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Three reasons to fast before a lab test

For many years, the failure to fast before a medical test has blurred the results of several laboratory techniques and resulted in blood samples with altered levels of certain substances.

The introduction of new tests and the continuous improvement of laboratory techniques have changed things: situations in which fasting is required are now rare! Nowadays, the conditions that should be met are specified for each lab test and indicate which ones require fasting and how long it should last.

Test results modified by food intake

The main test results that are altered by food intake are those for blood sugar (glycemia), used for diabetes screening, and triglycerides included in the lipid profile, used for measuring the level of bad cholesterol (or LDL). Depending on the approach used by the laboratory, it is often possible to avoid fasting in these two situations.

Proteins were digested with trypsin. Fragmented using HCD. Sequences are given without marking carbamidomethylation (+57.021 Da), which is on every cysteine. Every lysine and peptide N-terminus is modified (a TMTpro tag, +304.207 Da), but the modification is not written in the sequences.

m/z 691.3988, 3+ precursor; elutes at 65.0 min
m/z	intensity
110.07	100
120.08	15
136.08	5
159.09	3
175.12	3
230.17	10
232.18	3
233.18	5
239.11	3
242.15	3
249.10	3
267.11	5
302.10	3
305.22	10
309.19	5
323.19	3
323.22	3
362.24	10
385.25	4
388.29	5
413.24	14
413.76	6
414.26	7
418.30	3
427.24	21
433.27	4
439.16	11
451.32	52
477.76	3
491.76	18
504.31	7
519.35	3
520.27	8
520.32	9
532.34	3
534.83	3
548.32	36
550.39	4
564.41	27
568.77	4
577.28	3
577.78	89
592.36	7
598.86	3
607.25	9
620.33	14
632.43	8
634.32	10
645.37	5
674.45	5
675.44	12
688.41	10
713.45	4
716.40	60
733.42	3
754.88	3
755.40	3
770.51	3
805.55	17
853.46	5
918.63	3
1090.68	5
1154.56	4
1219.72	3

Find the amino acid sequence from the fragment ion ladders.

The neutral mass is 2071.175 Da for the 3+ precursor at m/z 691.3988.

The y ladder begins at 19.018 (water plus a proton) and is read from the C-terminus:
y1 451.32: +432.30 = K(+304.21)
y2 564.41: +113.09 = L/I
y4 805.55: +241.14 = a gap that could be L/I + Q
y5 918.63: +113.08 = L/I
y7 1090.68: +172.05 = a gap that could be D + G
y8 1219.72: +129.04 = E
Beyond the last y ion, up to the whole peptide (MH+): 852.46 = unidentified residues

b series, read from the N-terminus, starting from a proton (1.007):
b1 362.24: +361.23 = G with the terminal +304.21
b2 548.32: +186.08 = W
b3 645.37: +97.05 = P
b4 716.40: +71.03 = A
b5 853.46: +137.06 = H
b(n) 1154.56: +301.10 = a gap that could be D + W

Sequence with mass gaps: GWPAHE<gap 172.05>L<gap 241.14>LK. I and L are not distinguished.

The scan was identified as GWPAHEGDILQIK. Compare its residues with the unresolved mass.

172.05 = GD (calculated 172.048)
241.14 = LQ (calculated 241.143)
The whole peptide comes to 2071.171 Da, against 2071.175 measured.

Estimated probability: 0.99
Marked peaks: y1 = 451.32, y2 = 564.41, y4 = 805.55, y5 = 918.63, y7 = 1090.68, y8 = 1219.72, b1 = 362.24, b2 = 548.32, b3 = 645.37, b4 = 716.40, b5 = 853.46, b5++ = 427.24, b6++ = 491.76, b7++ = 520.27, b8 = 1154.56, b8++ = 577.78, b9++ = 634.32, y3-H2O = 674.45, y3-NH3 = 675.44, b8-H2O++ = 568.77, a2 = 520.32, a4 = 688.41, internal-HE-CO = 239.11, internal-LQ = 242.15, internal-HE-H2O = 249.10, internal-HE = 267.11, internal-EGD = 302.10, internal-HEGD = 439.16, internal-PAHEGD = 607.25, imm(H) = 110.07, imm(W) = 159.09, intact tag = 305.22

Reference values established on fasting patients

Some rarer tests (e.g., insulin and growth hormone) are based on reference values (also called “normal values”) that have been established in fasted individuals. In order to interpret the results of these tests, it is important to reproduce the same fasting conditions as with the reference subjects.

Cloudy serum

Some assay techniques are sensitive to the presence of excess products in the liquid part of the blood known as “serum.” Under certain conditions, the serum may look milky or creamy. In such a case, a sample must be taken again from the subject after he or she has been strictly fasting for up to more than 12 hours.

One thing is certain: it is important to always follow the instructions of the sampling centre, since the test result will be interpreted as if obtained under the specified conditions. It is especially important to mention whether you deviate from any of these conditions so that the information accompanies the result.

Read more: Tests for which some of the fasting requirements are no longer justified.

Raymond Lepage, PhD, Doctor in Biochemistry
Raymond Lepage, PhD, Doctor in Biochemistry
Science popularizer